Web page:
Opticortex: A Full-Head Non-invasive Functional Optical Brain Imager

Award Information
Agency: Department of Health and Human Services
Branch: N/A
Contract: 1R43MH085369-01A2
Agency Tracking Number: MH085369
Amount: $349,996.00
Phase: Phase I
Program: SBIR
Awards Year: 2010
Solicitation Year: 2010
Solicitation Topic Code: NIMH
Solicitation Number: PHS2010-2
Small Business Information
DUNS: 152117347
HUBZone Owned: N
Woman Owned: N
Socially and Economically Disadvantaged: N
Principal Investigator
 (217) 359-8681
Business Contact
Phone: (217) 359-8681
Email: beniamino.barbieri@iss.com
Research Institution
DESCRIPTION (provided by applicant): ISS Inc. and the Cognitive Neuroimaging Laboratory (CNL) at the University of Illinois propose to develop and construct the prototype of a novel instrument for full-head non-invasive near infrared (NIR) functional imaging of the human brain (which we call Opticortex ). NIR imaging, because of its combination of spatial and temporal resolution, its ability to image both neuronal and hemodynamic activity, and its relatively low cost, complements and enhances current human brain imaging methods, and is particularly useful for the investigation of whole brain cognitive networks and for studies of neurovascular coupling. Opticortex features include: (a) a large number of channels, providing full-head coverage and greater spatial resolution, using up to 128 laser sources and 60 detectors; and (b) programmable multiplexing to allow for adaptive recording montage design. During Phase I, we will explore two further features: (a) multiple simultaneous modulation frequencies to limit channel crosstalk and increase sampling rate; (b) variable modulation frequencies (from 50 to 300 MHz) to optimize S/N, spatial resolution and depth penetration for specific medical applications. The new systems will also include flexible, modular and integrated software for: (a) data acquisition; (b) co-registration of the optical data with anatomical images of the brain; (c) pre-analysis, artifact rejection and/or correction, averaging, image generation, statistical analysis; and (d) interfacing with other brain imaging software. The modular nature of the instrument confers several application and commercialization advantages. For some applications (e.g. infants or region-of-interest recording) a version featuring 32 sources and 15 detectors will be sufficient; yet, such instrument can be upgraded to the full configuration should the need arise, and for research involving full- head studies in adults. PUBLIC HEALTH RELEVANCE: MRI is the technique of choice for imaging functional changes in the brain activity. It is costly (about 3M) and it requires special facilities. Data acquisition time is of the order of 20 minutes and during the registration session the patient is required to stand still inside the measuring body. We propose to build an instrument that is portable (it can be housed in a doctor's office), affordable (less than 500K), insensitive to motion artifacts (suitable for measurements on infants and children). The new frequency-domain instrument, which we call Opticortex, features 128 light sources and 60 detectors; it is intended for the measurement of the fast and slow activities of the entire brain. The Opticortex will launch a novel range of applications in cognitive neurosciences (task related responses in adults, the effect of aging on the sensory cortex, brain development in infants, linguistics) and it will open the door for the investigation of relevant medical applications: as it will selectively probe different depths of the brain, potential applications in the area of stroke recovery and neurosurgery, the study of epilepsy and depression will be within the reach of the medical research community.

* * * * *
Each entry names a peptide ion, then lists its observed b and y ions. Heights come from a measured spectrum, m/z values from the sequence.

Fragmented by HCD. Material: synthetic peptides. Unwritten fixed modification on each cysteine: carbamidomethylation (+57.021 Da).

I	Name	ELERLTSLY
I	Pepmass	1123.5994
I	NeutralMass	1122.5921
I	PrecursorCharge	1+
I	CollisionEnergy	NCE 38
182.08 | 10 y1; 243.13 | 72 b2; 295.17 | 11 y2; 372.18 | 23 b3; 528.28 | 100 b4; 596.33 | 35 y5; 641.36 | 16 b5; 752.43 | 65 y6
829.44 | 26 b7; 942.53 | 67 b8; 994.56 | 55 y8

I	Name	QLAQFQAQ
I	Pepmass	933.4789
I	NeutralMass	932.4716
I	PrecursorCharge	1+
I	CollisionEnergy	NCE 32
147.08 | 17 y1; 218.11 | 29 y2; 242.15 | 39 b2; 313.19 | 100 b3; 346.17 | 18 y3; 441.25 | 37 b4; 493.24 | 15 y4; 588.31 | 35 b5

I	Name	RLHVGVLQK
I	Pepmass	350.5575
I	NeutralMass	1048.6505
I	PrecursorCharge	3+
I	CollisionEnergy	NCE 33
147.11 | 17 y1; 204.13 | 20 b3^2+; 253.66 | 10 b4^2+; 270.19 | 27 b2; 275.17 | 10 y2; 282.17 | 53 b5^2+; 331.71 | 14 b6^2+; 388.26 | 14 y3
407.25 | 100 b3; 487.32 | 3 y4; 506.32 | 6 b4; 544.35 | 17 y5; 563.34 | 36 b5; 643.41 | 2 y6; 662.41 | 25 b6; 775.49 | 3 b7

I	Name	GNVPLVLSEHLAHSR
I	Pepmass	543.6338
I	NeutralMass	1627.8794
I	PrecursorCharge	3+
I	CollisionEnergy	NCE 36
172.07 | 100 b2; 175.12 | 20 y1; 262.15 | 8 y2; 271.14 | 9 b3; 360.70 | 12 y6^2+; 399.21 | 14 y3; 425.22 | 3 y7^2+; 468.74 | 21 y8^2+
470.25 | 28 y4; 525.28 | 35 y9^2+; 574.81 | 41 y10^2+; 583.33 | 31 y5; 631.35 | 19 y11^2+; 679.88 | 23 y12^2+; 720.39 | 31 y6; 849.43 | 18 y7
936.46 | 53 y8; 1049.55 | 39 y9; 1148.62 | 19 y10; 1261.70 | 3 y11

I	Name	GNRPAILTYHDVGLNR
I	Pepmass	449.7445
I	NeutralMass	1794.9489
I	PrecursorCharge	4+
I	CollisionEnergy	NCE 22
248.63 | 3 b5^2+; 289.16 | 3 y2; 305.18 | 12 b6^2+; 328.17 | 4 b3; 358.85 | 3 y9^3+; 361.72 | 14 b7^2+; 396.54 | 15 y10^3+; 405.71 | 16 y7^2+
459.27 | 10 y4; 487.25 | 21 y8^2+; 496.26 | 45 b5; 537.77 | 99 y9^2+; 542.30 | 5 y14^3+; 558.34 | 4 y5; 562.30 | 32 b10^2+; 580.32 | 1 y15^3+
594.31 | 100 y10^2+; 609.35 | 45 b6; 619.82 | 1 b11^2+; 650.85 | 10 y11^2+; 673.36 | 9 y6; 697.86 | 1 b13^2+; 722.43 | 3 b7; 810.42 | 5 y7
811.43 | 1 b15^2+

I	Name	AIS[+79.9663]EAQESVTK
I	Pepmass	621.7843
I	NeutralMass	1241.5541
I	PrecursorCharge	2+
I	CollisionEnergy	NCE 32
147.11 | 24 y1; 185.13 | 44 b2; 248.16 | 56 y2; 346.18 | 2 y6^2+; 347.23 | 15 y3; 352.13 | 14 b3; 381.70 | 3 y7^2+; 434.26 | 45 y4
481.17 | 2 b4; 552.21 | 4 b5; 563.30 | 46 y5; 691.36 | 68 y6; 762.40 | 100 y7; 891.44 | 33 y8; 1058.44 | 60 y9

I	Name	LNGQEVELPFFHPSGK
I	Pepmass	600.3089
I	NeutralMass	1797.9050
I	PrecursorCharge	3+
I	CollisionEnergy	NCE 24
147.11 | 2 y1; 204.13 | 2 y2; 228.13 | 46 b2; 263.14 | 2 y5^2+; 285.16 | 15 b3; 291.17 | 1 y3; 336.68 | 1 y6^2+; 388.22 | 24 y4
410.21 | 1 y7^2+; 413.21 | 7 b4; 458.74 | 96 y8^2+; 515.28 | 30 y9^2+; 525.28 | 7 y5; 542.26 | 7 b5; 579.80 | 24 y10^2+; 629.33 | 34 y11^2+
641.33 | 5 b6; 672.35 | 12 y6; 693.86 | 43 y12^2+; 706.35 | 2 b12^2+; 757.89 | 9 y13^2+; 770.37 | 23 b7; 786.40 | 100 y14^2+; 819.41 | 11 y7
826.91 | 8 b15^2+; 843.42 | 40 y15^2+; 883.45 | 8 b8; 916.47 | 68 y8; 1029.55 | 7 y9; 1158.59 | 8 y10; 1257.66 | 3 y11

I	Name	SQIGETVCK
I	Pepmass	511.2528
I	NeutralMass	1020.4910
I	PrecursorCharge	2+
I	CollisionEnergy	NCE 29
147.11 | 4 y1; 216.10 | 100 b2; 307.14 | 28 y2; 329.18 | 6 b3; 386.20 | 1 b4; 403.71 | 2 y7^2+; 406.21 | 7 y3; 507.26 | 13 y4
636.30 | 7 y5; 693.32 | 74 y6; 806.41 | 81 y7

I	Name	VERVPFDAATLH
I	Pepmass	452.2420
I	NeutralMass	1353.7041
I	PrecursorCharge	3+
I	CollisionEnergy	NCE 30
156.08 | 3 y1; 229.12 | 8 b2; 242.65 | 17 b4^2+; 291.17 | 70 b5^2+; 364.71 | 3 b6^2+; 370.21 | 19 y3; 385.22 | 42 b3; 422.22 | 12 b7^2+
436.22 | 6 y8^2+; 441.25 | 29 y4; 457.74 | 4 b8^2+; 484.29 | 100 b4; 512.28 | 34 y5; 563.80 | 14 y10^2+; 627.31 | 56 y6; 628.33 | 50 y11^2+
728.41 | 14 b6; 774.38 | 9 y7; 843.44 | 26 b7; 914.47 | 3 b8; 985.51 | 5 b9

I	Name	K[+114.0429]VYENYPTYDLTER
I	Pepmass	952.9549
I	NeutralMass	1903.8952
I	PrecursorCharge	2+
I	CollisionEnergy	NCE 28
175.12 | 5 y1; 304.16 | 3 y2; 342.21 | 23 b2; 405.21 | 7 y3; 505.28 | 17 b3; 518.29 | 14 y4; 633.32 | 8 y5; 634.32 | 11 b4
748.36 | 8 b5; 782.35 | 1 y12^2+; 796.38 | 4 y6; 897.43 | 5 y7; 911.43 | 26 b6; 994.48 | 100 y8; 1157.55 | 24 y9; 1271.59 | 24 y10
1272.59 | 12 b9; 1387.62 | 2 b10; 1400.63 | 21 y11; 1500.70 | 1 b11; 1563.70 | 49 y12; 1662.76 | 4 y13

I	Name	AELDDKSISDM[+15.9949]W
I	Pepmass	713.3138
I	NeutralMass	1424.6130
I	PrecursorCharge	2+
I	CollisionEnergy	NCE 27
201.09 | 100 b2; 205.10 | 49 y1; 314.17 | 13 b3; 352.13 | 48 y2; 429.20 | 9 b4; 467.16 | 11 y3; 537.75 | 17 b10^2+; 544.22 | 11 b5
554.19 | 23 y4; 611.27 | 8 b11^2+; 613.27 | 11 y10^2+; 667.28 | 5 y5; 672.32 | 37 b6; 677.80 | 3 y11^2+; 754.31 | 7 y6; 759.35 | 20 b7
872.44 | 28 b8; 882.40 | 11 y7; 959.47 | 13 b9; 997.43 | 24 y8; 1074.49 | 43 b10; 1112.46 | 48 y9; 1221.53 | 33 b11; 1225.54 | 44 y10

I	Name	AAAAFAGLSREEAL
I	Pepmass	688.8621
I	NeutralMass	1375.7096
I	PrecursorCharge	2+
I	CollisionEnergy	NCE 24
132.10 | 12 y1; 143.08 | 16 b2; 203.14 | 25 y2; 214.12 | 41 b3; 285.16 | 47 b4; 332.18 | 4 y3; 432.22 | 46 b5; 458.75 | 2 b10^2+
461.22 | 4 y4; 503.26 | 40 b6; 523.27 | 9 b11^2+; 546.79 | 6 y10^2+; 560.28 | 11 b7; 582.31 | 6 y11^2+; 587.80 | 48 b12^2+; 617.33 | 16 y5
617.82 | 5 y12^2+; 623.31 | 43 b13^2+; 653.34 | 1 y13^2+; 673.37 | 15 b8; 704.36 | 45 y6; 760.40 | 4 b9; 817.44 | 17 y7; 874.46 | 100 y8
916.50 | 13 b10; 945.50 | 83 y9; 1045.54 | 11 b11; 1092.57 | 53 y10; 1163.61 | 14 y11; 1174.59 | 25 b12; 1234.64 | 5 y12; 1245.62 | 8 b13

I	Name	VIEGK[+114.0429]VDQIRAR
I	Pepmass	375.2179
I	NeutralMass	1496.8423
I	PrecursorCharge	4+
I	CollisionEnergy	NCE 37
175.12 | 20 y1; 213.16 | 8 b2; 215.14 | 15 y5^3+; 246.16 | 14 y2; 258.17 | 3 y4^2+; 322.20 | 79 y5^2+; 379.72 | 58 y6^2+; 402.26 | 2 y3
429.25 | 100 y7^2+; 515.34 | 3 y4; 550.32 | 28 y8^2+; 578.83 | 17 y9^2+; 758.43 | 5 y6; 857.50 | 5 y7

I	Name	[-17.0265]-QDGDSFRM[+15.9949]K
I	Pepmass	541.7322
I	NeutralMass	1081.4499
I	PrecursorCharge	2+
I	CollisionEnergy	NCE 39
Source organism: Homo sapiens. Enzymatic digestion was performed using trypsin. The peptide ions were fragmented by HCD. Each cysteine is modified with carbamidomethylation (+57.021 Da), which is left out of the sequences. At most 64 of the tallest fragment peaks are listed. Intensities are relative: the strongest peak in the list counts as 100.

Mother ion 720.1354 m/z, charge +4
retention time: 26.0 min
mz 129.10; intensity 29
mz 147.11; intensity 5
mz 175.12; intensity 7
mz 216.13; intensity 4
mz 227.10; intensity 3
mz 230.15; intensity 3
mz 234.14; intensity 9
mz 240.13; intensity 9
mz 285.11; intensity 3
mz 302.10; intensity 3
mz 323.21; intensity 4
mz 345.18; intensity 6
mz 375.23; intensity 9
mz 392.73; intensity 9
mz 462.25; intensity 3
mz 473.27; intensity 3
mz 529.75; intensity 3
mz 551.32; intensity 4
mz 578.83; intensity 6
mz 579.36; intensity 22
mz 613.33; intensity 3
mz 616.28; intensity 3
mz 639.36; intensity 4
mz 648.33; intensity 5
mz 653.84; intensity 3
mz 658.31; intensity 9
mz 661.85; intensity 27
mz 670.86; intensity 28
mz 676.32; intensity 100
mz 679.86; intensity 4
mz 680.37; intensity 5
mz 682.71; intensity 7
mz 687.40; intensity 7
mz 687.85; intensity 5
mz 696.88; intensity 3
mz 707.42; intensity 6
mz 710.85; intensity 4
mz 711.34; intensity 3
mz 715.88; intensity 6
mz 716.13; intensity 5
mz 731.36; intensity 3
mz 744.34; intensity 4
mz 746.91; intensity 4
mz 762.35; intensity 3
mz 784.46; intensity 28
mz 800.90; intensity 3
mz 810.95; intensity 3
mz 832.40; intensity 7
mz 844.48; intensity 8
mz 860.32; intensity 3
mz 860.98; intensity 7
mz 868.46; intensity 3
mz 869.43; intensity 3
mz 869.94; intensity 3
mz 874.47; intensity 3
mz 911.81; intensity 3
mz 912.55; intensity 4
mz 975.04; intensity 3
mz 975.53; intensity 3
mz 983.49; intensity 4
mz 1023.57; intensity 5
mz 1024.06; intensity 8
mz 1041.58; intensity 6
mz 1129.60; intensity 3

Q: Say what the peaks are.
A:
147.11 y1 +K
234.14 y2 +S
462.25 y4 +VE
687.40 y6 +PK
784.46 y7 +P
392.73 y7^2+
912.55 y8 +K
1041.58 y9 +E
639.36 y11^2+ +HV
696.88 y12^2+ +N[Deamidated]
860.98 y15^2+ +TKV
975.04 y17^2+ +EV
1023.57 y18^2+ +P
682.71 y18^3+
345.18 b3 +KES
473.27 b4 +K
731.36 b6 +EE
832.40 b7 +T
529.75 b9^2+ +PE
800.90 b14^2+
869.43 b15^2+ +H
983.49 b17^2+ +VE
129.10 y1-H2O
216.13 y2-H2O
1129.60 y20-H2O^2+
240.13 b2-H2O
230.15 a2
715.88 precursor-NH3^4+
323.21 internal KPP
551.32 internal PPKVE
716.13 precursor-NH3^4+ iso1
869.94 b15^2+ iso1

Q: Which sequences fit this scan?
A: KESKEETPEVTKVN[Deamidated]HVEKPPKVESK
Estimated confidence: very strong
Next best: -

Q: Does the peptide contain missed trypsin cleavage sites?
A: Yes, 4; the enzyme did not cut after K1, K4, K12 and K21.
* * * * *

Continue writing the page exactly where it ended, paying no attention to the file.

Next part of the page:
* information listed above is at the time of submission.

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